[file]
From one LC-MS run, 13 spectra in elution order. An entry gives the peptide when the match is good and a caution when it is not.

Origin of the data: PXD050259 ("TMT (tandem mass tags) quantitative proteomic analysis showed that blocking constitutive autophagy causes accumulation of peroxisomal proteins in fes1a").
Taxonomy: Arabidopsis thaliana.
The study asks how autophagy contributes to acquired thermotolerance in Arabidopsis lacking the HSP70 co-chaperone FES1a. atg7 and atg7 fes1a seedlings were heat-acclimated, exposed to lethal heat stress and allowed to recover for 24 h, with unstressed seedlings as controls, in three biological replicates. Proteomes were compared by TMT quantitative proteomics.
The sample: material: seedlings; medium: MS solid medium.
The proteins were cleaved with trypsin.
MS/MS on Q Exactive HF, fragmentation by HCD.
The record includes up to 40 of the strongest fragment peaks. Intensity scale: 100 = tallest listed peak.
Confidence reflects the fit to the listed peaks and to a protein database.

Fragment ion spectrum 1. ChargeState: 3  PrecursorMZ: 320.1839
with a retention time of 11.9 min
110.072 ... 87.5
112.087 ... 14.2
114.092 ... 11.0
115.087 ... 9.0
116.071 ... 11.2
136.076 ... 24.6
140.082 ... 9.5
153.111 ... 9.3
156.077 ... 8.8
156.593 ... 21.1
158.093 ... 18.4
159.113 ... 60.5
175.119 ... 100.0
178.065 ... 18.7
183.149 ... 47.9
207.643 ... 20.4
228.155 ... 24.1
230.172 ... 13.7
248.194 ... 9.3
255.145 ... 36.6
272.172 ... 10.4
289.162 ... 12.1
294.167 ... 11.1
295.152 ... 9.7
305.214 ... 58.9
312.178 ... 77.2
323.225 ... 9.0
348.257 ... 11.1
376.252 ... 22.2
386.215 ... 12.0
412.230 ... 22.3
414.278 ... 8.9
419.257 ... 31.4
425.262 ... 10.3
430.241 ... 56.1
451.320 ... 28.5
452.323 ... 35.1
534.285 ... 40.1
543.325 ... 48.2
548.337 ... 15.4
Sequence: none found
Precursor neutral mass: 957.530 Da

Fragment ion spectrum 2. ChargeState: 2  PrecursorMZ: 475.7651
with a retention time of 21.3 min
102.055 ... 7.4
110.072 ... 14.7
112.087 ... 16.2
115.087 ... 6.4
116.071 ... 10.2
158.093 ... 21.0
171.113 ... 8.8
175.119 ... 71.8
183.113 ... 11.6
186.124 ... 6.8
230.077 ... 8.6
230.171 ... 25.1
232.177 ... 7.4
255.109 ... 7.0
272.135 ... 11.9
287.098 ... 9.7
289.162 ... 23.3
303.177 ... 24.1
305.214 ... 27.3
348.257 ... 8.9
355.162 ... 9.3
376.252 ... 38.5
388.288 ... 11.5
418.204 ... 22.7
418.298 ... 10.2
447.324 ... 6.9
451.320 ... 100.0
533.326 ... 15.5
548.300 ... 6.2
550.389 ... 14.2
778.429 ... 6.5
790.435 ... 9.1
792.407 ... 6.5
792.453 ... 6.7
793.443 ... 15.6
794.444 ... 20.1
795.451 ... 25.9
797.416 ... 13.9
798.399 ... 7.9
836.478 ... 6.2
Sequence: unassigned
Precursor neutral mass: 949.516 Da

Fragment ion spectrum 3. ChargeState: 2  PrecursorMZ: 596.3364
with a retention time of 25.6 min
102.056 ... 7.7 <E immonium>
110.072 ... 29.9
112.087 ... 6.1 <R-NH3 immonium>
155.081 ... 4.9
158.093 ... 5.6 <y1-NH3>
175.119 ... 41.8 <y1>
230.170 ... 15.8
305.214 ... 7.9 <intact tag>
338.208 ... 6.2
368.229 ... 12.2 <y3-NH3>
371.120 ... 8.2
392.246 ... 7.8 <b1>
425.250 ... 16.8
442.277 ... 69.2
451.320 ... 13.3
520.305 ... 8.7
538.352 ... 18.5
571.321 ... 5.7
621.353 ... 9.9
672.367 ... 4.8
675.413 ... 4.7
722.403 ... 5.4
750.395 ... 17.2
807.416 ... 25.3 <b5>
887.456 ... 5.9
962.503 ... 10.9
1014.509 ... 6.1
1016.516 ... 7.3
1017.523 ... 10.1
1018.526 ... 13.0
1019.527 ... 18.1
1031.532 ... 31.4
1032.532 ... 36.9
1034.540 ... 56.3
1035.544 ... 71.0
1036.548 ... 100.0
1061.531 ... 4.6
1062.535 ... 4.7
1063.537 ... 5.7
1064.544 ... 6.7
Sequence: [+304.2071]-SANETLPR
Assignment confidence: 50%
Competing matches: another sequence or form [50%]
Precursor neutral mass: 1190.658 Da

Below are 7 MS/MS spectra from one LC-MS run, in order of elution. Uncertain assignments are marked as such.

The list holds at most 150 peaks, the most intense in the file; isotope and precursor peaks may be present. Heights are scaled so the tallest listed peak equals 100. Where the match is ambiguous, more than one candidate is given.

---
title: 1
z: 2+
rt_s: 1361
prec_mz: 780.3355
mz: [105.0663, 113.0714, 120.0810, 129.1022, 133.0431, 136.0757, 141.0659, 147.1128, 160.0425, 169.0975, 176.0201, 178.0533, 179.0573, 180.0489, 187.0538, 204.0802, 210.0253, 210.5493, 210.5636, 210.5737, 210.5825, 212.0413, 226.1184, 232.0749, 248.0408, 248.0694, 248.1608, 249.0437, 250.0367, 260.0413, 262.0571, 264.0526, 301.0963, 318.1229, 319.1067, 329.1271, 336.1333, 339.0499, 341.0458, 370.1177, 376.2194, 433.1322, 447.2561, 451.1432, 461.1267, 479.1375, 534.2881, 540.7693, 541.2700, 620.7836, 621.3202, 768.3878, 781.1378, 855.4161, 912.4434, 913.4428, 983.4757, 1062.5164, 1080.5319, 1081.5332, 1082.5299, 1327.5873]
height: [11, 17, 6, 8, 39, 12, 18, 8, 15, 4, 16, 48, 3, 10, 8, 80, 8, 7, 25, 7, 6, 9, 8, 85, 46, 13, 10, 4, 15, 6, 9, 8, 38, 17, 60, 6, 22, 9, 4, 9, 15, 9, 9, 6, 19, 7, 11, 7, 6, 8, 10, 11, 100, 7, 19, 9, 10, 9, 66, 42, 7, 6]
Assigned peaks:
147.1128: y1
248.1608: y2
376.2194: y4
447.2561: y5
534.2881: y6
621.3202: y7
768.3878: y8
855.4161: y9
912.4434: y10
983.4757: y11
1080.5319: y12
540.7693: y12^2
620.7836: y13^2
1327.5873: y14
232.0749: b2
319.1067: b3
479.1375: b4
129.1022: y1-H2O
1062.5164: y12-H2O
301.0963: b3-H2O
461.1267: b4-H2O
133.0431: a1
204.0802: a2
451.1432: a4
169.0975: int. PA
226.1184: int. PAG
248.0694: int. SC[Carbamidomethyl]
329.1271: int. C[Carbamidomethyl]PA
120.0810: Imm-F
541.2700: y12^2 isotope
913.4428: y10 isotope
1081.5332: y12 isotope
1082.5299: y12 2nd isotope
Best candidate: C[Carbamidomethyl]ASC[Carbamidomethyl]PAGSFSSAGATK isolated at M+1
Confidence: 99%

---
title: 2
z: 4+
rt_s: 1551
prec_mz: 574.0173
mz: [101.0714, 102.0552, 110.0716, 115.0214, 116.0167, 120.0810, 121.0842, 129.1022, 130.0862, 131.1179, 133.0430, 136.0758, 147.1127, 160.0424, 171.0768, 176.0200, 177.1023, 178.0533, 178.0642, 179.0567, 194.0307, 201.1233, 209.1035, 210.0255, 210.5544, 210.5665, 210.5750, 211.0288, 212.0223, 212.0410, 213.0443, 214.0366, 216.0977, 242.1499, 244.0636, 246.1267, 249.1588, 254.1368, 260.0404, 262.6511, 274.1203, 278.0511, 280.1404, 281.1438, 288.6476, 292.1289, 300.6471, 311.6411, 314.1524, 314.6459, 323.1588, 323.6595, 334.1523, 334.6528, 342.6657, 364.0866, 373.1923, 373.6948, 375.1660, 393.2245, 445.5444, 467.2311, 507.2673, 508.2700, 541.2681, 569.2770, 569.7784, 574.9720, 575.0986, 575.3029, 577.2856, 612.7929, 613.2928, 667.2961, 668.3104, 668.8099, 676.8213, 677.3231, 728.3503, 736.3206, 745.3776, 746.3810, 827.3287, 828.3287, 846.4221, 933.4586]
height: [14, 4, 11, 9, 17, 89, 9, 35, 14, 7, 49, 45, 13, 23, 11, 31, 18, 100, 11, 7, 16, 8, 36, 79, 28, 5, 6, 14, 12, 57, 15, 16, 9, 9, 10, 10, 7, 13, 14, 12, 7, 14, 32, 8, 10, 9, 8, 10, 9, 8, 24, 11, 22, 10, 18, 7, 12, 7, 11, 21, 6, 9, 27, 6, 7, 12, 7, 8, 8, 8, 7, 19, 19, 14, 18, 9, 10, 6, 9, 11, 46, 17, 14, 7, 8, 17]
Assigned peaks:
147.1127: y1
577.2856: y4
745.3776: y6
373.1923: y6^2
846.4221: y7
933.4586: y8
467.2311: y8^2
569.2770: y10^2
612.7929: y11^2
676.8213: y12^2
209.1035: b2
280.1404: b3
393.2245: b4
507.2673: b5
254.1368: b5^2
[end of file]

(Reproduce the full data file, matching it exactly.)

From one LC-MS run, 13 spectra in elution order. An entry gives the peptide when the match is good and a caution when it is not.

Origin of the data: PXD050259 ("TMT (tandem mass tags) quantitative proteomic analysis showed that blocking constitutive autophagy causes accumulation of peroxisomal proteins in fes1a").
Taxonomy: Arabidopsis thaliana.
The study asks how autophagy contributes to acquired thermotolerance in Arabidopsis lacking the HSP70 co-chaperone FES1a. atg7 and atg7 fes1a seedlings were heat-acclimated, exposed to lethal heat stress and allowed to recover for 24 h, with unstressed seedlings as controls, in three biological replicates. Proteomes were compared by TMT quantitative proteomics.
The sample: material: seedlings; medium: MS solid medium.
The proteins were cleaved with trypsin.
MS/MS on Q Exactive HF, fragmentation by HCD.
The record includes up to 40 of the strongest fragment peaks. Intensity scale: 100 = tallest listed peak.
Confidence reflects the fit to the listed peaks and to a protein database.

Fragment ion spectrum 1. ChargeState: 3  PrecursorMZ: 320.1839
with a retention time of 11.9 min
110.072 ... 87.5
112.087 ... 14.2
114.092 ... 11.0
115.087 ... 9.0
116.071 ... 11.2
136.076 ... 24.6
140.082 ... 9.5
153.111 ... 9.3
156.077 ... 8.8
156.593 ... 21.1
158.093 ... 18.4
159.113 ... 60.5
175.119 ... 100.0
178.065 ... 18.7
183.149 ... 47.9
207.643 ... 20.4
228.155 ... 24.1
230.172 ... 13.7
248.194 ... 9.3
255.145 ... 36.6
272.172 ... 10.4
289.162 ... 12.1
294.167 ... 11.1
295.152 ... 9.7
305.214 ... 58.9
312.178 ... 77.2
323.225 ... 9.0
348.257 ... 11.1
376.252 ... 22.2
386.215 ... 12.0
412.230 ... 22.3
414.278 ... 8.9
419.257 ... 31.4
425.262 ... 10.3
430.241 ... 56.1
451.320 ... 28.5
452.323 ... 35.1
534.285 ... 40.1
543.325 ... 48.2
548.337 ... 15.4
Sequence: none found
Precursor neutral mass: 957.530 Da

Fragment ion spectrum 2. ChargeState: 2  PrecursorMZ: 475.7651
with a retention time of 21.3 min
102.055 ... 7.4
110.072 ... 14.7
112.087 ... 16.2
115.087 ... 6.4
116.071 ... 10.2
158.093 ... 21.0
171.113 ... 8.8
175.119 ... 71.8
183.113 ... 11.6
186.124 ... 6.8
230.077 ... 8.6
230.171 ... 25.1
232.177 ... 7.4
255.109 ... 7.0
272.135 ... 11.9
287.098 ... 9.7
289.162 ... 23.3
303.177 ... 24.1
305.214 ... 27.3
348.257 ... 8.9
355.162 ... 9.3
376.252 ... 38.5
388.288 ... 11.5
418.204 ... 22.7
418.298 ... 10.2
447.324 ... 6.9
451.320 ... 100.0
533.326 ... 15.5
548.300 ... 6.2
550.389 ... 14.2
778.429 ... 6.5
790.435 ... 9.1
792.407 ... 6.5
792.453 ... 6.7
793.443 ... 15.6
794.444 ... 20.1
795.451 ... 25.9
797.416 ... 13.9
798.399 ... 7.9
836.478 ... 6.2
Sequence: unassigned
Precursor neutral mass: 949.516 Da

Fragment ion spectrum 3. ChargeState: 2  PrecursorMZ: 596.3364
with a retention time of 25.6 min
102.056 ... 7.7 <E immonium>
110.072 ... 29.9
112.087 ... 6.1 <R-NH3 immonium>
155.081 ... 4.9
158.093 ... 5.6 <y1-NH3>
175.119 ... 41.8 <y1>
230.170 ... 15.8
305.214 ... 7.9 <intact tag>
338.208 ... 6.2
368.229 ... 12.2 <y3-NH3>
371.120 ... 8.2
392.246 ... 7.8 <b1>
425.250 ... 16.8
442.277 ... 69.2
451.320 ... 13.3
520.305 ... 8.7
538.352 ... 18.5
571.321 ... 5.7
621.353 ... 9.9
672.367 ... 4.8
675.413 ... 4.7
722.403 ... 5.4
750.395 ... 17.2
807.416 ... 25.3 <b5>
887.456 ... 5.9
962.503 ... 10.9
1014.509 ... 6.1
1016.516 ... 7.3
1017.523 ... 10.1
1018.526 ... 13.0
1019.527 ... 18.1
1031.532 ... 31.4
1032.532 ... 36.9
1034.540 ... 56.3
1035.544 ... 71.0
1036.548 ... 100.0
1061.531 ... 4.6
1062.535 ... 4.7
1063.537 ... 5.7
1064.544 ... 6.7
Sequence: [+304.2071]-SANETLPR
Assignment confidence: 50%
Competing matches: another sequence or form [50%]
Precursor neutral mass: 1190.658 Da

Below are 7 MS/MS spectra from one LC-MS run, in order of elution. Uncertain assignments are marked as such.

The list holds at most 150 peaks, the most intense in the file; isotope and precursor peaks may be present. Heights are scaled so the tallest listed peak equals 100. Where the match is ambiguous, more than one candidate is given.

---
title: 1
z: 2+
rt_s: 1361
prec_mz: 780.3355
mz: [105.0663, 113.0714, 120.0810, 129.1022, 133.0431, 136.0757, 141.0659, 147.1128, 160.0425, 169.0975, 176.0201, 178.0533, 179.0573, 180.0489, 187.0538, 204.0802, 210.0253, 210.5493, 210.5636, 210.5737, 210.5825, 212.0413, 226.1184, 232.0749, 248.0408, 248.0694, 248.1608, 249.0437, 250.0367, 260.0413, 262.0571, 264.0526, 301.0963, 318.1229, 319.1067, 329.1271, 336.1333, 339.0499, 341.0458, 370.1177, 376.2194, 433.1322, 447.2561, 451.1432, 461.1267, 479.1375, 534.2881, 540.7693, 541.2700, 620.7836, 621.3202, 768.3878, 781.1378, 855.4161, 912.4434, 913.4428, 983.4757, 1062.5164, 1080.5319, 1081.5332, 1082.5299, 1327.5873]
height: [11, 17, 6, 8, 39, 12, 18, 8, 15, 4, 16, 48, 3, 10, 8, 80, 8, 7, 25, 7, 6, 9, 8, 85, 46, 13, 10, 4, 15, 6, 9, 8, 38, 17, 60, 6, 22, 9, 4, 9, 15, 9, 9, 6, 19, 7, 11, 7, 6, 8, 10, 11, 100, 7, 19, 9, 10, 9, 66, 42, 7, 6]
Assigned peaks:
147.1128: y1
248.1608: y2
376.2194: y4
447.2561: y5
534.2881: y6
621.3202: y7
768.3878: y8
855.4161: y9
912.4434: y10
983.4757: y11
1080.5319: y12
540.7693: y12^2
620.7836: y13^2
1327.5873: y14
232.0749: b2
319.1067: b3
479.1375: b4
129.1022: y1-H2O
1062.5164: y12-H2O
301.0963: b3-H2O
461.1267: b4-H2O
133.0431: a1
204.0802: a2
451.1432: a4
169.0975: int. PA
226.1184: int. PAG
248.0694: int. SC[Carbamidomethyl]
329.1271: int. C[Carbamidomethyl]PA
120.0810: Imm-F
541.2700: y12^2 isotope
913.4428: y10 isotope
1081.5332: y12 isotope
1082.5299: y12 2nd isotope
Best candidate: C[Carbamidomethyl]ASC[Carbamidomethyl]PAGSFSSAGATK isolated at M+1
Confidence: 99%

---
title: 2
z: 4+
rt_s: 1551
prec_mz: 574.0173
mz: [101.0714, 102.0552, 110.0716, 115.0214, 116.0167, 120.0810, 121.0842, 129.1022, 130.0862, 131.1179, 133.0430, 136.0758, 147.1127, 160.0424, 171.0768, 176.0200, 177.1023, 178.0533, 178.0642, 179.0567, 194.0307, 201.1233, 209.1035, 210.0255, 210.5544, 210.5665, 210.5750, 211.0288, 212.0223, 212.0410, 213.0443, 214.0366, 216.0977, 242.1499, 244.0636, 246.1267, 249.1588, 254.1368, 260.0404, 262.6511, 274.1203, 278.0511, 280.1404, 281.1438, 288.6476, 292.1289, 300.6471, 311.6411, 314.1524, 314.6459, 323.1588, 323.6595, 334.1523, 334.6528, 342.6657, 364.0866, 373.1923, 373.6948, 375.1660, 393.2245, 445.5444, 467.2311, 507.2673, 508.2700, 541.2681, 569.2770, 569.7784, 574.9720, 575.0986, 575.3029, 577.2856, 612.7929, 613.2928, 667.2961, 668.3104, 668.8099, 676.8213, 677.3231, 728.3503, 736.3206, 745.3776, 746.3810, 827.3287, 828.3287, 846.4221, 933.4586]
height: [14, 4, 11, 9, 17, 89, 9, 35, 14, 7, 49, 45, 13, 23, 11, 31, 18, 100, 11, 7, 16, 8, 36, 79, 28, 5, 6, 14, 12, 57, 15, 16, 9, 9, 10, 10, 7, 13, 14, 12, 7, 14, 32, 8, 10, 9, 8, 10, 9, 8, 24, 11, 22, 10, 18, 7, 12, 7, 11, 21, 6, 9, 27, 6, 7, 12, 7, 8, 8, 8, 7, 19, 19, 14, 18, 9, 10, 6, 9, 11, 46, 17, 14, 7, 8, 17]
Assigned peaks:
147.1127: y1
577.2856: y4
745.3776: y6
373.1923: y6^2
846.4221: y7
933.4586: y8
467.2311: y8^2
569.2770: y10^2
612.7929: y11^2
676.8213: y12^2
209.1035: b2
280.1404: b3
393.2245: b4
507.2673: b5
254.1368: b5^2